I love to write about Lardo. Mostly because it’s something my fellow American’s can’t seem to stomach. And I, being a contrarian, can’t seem to stomach the American propensity for wretching over the concept of a thin sliver of the spiced and cured backfat of a pig laid gently over a slice of grilled bread—who then moments later bellyache over the fact that Italians don’t serve butter with the bread that comes to the table.
In any case, I’ve made it my duty to study this delectable victual. So when super-guide Serena Giovannoni invited us to tour the lardo works of Al Lardo, Al Lardo in Colonnata, I jumped at the chance (well, as high as an old fat man can jump that is).
After we had awakened the owner from his mid-day slumber he walked us to his laboratory, wrenched open the door and walked over to this huge conca, or marble vat. He opened the lid. “This, he explained, is lardo that’s been aged over six months and is just about ready to package.” I remembered that he eyed us suspiciously, looking for signs of a reaction. I asked him about the liquid on top. It was a brine solution, liquid that had been drawn out of the backfat by the copious amounts of salt that had been used to cure it—and the spices, including fresh rosemary and garlic, were floating in it as you can see in the picture.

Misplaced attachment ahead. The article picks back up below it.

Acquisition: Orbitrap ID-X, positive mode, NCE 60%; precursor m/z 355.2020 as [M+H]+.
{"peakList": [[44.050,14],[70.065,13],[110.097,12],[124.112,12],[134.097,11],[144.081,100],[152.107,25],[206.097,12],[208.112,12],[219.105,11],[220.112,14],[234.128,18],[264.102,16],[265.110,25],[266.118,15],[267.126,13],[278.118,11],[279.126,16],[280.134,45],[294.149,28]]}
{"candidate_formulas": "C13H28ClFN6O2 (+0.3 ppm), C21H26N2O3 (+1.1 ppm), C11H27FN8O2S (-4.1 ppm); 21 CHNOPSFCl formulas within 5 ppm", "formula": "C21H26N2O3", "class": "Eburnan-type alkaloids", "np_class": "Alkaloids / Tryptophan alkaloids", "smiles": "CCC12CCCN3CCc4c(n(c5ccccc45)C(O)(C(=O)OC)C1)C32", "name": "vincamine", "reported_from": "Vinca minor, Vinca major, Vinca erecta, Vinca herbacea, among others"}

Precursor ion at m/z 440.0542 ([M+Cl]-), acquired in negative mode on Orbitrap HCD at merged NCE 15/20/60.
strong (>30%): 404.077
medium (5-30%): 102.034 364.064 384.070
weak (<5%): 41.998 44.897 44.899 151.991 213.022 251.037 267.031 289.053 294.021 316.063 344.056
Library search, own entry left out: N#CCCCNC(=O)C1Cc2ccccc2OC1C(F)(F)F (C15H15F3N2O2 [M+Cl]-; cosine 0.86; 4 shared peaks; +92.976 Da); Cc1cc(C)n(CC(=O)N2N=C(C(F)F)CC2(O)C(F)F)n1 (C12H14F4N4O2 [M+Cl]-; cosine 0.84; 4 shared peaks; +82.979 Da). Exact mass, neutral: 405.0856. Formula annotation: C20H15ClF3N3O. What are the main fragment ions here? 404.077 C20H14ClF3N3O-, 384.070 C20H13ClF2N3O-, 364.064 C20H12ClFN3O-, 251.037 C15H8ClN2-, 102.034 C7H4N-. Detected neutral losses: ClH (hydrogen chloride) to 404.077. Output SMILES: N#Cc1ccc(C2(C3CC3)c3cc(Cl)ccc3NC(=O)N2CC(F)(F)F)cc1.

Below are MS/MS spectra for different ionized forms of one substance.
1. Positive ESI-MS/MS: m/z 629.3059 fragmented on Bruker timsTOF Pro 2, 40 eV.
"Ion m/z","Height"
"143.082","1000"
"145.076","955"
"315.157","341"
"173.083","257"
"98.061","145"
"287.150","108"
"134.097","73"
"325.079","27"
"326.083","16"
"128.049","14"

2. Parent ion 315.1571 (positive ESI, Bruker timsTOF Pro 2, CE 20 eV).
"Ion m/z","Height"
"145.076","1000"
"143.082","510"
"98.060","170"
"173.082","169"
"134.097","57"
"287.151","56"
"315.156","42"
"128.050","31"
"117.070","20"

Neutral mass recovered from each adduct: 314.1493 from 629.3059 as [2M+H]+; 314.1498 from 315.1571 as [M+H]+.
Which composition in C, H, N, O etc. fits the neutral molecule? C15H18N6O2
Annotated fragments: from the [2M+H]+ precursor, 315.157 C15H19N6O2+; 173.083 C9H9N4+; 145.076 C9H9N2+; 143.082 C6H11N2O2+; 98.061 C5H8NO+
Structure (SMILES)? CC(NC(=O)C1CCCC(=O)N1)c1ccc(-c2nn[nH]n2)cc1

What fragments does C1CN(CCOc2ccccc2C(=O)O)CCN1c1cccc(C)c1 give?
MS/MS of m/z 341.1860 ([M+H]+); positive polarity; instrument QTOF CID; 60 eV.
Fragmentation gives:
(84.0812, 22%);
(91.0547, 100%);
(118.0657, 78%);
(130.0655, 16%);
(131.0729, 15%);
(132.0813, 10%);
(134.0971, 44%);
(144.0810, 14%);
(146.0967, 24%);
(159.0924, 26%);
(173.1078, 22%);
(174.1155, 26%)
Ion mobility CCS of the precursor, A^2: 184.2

Then he continued on with his tour, always eyeing me suspiciously as if I was about to make off with one of his vats full of fat. We saw some lardo that had just been started on the curing cycle. We saw an old conca that was maybe 200 years old and was caked in the salt that the process and the humidity had drawn from the inside to the outside of the marble. It was impressive.
Then the tour was over.
We left through the little shop. Serena bought a package of guancale for pasta all’Amatriciana and I bought some lardo in a tub. While we’re waiting for him to ring us up the guy casually asks me where I’m from.
He’s surprised I’m from the United States. Really surprised.
“You’re one of the few Americans who didn’t run when I opened that first vat,” he said.
Yes, he estimates more than 90% of Americans scapare when they see the curing brine. No other nationality can even come close to that figure. I mean really folks, it’s salt water. It’s like the Med only garlicky and a bit murkier. And you swim in that.
I don’t understand the squeamishness of Americans. Pink slime in our burgers? No problem. Brine? Lemme outta here!
What’s up with that?
(See: Lardo Tales, Part II)